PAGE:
The Black Sea and the Danube-Black Sea Canal

We visited the Black Sea at Mamaia, which is the biggest resort on the Romanian Black Sea shore. Mamaia is 8 km (5 miles) in length and only 300 m (300 yards) in width, being a strip of land between the Black Sea and Lake Siutghiol.

We returned to the ship and shortly left our port in Constanta harbor and sailed south to the entrance to the Black Sea Canal. The port is the largest on the Black Sea and is the fourth largest in Europe, after Rotterdam, Antwerp and Marseille. A small part of the port is pictured in the header at the top of this page.

From the port, we sailed to the Danube-Black Sea Canal, seen in the Google map to the left. More details may be seen by zooming in on the Google map on this site, following the instructions at the bottom of that map.

There are three major distributaries of the Danube (in blue on the map to the right) to the Black Sea, but they are not easily navigable, so a canal (in red) was built to provide access to the Black Sea from the Danube.

The earliest plans for building this canal were created about 1840-1845. Following the building of a railway connection in 1860, goods were easily and inexpensively transported from Constanta by railroad, so plans for a canal were abandoned.

In 1927, a Romanian engineer drafted a new set of plans, but because of the Great Depression, World War II, and political turmoil in Romania, construction did not begin until 1949, after the establishment of a Romanian Communist regime. The Canal was notorious as the site of labor camps in 1950s Communist Romania, when, at any given time, several tens of thousands political prisoners worked on its excavation. The total number of people used as a workforce for the entire period is unknown, as is the number of people who died in the construction. Work was completed in 1984-1987, more than three decades after camps were closed. See this article for more detail.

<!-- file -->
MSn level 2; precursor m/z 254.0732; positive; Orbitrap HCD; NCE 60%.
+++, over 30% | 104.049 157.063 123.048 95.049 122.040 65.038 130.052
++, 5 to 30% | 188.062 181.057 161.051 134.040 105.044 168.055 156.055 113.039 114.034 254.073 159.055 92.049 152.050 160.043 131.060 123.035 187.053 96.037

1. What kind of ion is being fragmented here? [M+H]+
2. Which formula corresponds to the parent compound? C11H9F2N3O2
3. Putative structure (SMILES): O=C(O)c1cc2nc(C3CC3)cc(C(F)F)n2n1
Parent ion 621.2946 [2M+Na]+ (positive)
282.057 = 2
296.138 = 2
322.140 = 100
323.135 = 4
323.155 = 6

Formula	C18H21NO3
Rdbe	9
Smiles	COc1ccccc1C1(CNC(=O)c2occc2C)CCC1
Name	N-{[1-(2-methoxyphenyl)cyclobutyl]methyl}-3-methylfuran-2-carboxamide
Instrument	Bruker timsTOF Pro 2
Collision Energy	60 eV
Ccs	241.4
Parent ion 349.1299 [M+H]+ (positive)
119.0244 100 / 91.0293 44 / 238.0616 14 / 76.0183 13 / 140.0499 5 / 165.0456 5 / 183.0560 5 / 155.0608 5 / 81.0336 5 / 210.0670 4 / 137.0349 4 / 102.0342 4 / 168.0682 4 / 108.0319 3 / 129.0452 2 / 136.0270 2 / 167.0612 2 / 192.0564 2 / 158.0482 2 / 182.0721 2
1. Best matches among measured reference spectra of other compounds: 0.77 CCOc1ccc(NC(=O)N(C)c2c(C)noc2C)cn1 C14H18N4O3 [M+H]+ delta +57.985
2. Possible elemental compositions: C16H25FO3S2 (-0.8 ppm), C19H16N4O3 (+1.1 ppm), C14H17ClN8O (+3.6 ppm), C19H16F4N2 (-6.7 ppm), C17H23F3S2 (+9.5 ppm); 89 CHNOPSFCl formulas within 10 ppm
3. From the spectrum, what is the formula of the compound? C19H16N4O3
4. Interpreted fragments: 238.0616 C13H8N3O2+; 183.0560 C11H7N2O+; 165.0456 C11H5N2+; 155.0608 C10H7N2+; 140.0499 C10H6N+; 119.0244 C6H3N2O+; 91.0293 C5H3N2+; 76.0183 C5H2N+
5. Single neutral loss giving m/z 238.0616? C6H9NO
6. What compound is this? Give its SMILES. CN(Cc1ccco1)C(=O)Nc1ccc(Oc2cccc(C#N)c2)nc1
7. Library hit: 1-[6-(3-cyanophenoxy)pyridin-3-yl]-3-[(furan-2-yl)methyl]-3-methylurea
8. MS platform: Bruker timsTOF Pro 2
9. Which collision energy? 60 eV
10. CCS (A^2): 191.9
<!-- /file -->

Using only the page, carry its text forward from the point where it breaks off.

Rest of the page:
Shortly after we entered the Danube-Black Sea Canal, we encountered our first set of locks, as seen in this enlargement of the Google map above.

We entered the lock at the level of the Black Sea and the gate behind us closed.

As the water level in the lock rose, we came closer to the level of the water in the canal.

Finally, we were at the same level and the gate was lowered so that our ship could pass over it.

Then we sailed on the canal to the Danube.

Looking back at the canal from our ship's sundeck.

An unusual monument on the shore of the canal.

We continue on the Danube to our first stop at Ruse in Bulgaria where we visit the town of Veliko Tarnovo.